SYDNEY - A rare beaked whale washed up in Australia Tuesday, exciting researchers who know little about an animal that spends much of its time diving at depth far from shore.
The three-to-four metre (10-13 feet) long whale was found dead at Redhead Beach, some 150 kilometres (93 miles) north of Sydney, with experts examining it and taking specimens before sending its head to the Australian Museum in Sydney.
"It is sad but also exciting as we can learn so much more about the animal," Organisation for the Rescue and Research of Cetaceans in Australia president Ronny Ling told AFP.
"We don't know much about them, we rarely get to see them. We have taken samples and measurements and will remove the head and send it to the Australian Museum.
"The jaws will be X-rayed and together with DNA it should confirm the species of beaked whale." According to the whaleresearch.org website, the study and knowledge of the beaked whale family, one of the deepest diving of all cetaceans, is limited because they favour such deepwater habitats.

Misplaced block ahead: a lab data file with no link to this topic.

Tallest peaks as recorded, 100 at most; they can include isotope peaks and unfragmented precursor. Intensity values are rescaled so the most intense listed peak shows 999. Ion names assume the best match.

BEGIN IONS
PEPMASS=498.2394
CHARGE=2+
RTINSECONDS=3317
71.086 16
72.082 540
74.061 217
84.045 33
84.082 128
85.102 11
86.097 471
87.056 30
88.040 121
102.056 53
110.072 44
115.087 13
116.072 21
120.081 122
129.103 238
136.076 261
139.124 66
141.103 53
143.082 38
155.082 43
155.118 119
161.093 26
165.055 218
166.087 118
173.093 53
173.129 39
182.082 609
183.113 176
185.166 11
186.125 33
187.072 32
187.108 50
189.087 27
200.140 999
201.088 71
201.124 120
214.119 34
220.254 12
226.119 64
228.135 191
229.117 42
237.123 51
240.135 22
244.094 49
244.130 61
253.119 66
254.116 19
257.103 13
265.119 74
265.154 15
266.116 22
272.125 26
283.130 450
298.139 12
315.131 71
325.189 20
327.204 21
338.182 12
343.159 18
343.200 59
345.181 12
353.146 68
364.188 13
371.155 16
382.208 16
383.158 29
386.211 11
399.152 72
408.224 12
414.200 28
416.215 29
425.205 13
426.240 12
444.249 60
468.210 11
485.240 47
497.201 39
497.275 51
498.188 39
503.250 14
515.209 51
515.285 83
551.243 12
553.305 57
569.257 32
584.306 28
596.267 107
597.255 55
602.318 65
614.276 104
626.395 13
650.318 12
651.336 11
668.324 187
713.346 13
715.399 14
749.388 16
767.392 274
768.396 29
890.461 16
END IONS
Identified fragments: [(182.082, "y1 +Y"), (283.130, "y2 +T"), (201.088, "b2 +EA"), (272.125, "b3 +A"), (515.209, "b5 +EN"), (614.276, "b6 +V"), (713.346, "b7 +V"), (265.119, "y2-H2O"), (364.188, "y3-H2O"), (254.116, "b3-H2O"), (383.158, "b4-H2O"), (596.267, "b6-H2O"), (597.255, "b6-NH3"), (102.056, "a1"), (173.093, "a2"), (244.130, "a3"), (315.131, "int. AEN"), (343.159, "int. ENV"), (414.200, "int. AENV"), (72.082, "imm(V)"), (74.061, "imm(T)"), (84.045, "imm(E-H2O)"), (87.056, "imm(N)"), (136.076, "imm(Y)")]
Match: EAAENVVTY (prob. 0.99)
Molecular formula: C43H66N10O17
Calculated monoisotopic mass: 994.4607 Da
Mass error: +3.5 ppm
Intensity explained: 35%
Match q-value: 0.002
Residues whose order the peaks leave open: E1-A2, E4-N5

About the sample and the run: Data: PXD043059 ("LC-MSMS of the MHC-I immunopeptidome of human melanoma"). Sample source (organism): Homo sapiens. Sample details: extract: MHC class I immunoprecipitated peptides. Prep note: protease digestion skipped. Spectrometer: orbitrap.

"What little we know of beaked whales has largely come from stranded animals," it said.
"Sightings of these elusive creatures at sea are extremely rare due to their long dive times and unobtrusive surfacing behaviour." A study published this year in the journal PLOS ONE showed one tagged Cuvier's beaked whale dived to 2,992 metres (9,816 feet), while another stayed underwater for 137.5 minutes.
These were both new mammalian dive records.
Ling said that in 25 years he had come across few beaked whales.
"Some of these species are only known from a handful of strandings," he said.
Marine biologist Elise Bailey told ABC radio she had never seen a beaked whale in her 20 years of study until now.
"You don't normally see a beaked whale come into these waters; it's an oceanic animal and it's usually going to be way out in very deep offshore waters," she said, adding that it was too early to say why the whale died.
"It could be sick, it could be old, it could have had some trauma," she said.